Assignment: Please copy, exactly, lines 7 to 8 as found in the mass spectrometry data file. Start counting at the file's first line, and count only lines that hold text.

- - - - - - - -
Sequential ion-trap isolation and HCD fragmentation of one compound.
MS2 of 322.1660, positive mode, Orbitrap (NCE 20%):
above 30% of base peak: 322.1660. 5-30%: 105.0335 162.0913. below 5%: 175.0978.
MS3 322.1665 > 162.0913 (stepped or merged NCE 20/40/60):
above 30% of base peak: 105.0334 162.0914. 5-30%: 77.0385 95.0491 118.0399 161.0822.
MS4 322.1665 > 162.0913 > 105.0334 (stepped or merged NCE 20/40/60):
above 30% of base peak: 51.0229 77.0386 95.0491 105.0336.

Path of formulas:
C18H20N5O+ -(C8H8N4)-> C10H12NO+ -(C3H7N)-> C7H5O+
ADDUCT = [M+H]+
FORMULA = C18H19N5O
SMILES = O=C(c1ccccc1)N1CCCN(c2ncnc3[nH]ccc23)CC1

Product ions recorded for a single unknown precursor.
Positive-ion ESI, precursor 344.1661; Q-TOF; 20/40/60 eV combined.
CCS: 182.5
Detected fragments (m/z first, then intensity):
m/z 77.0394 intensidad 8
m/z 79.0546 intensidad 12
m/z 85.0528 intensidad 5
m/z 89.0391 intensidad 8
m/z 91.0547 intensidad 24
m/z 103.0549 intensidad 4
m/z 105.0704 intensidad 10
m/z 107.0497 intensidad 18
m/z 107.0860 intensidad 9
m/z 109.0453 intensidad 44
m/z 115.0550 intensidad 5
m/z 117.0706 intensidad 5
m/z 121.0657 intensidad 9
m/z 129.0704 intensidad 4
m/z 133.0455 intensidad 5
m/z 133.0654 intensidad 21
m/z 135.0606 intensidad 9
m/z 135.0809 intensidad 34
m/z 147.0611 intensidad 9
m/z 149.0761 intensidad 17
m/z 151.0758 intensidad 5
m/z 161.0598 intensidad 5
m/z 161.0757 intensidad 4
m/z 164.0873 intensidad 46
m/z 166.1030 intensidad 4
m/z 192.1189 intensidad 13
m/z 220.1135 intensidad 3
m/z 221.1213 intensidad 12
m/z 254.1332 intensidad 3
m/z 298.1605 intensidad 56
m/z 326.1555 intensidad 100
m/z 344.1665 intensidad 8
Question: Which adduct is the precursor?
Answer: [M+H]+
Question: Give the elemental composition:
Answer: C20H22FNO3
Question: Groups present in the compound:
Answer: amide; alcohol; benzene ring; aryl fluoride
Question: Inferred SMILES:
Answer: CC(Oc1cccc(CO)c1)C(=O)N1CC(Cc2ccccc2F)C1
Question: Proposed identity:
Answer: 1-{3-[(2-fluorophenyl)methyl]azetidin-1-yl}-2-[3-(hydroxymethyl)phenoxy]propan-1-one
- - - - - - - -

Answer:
above 30% of base peak: 51.0229 77.0386 95.0491 105.0336.

Path of formulas: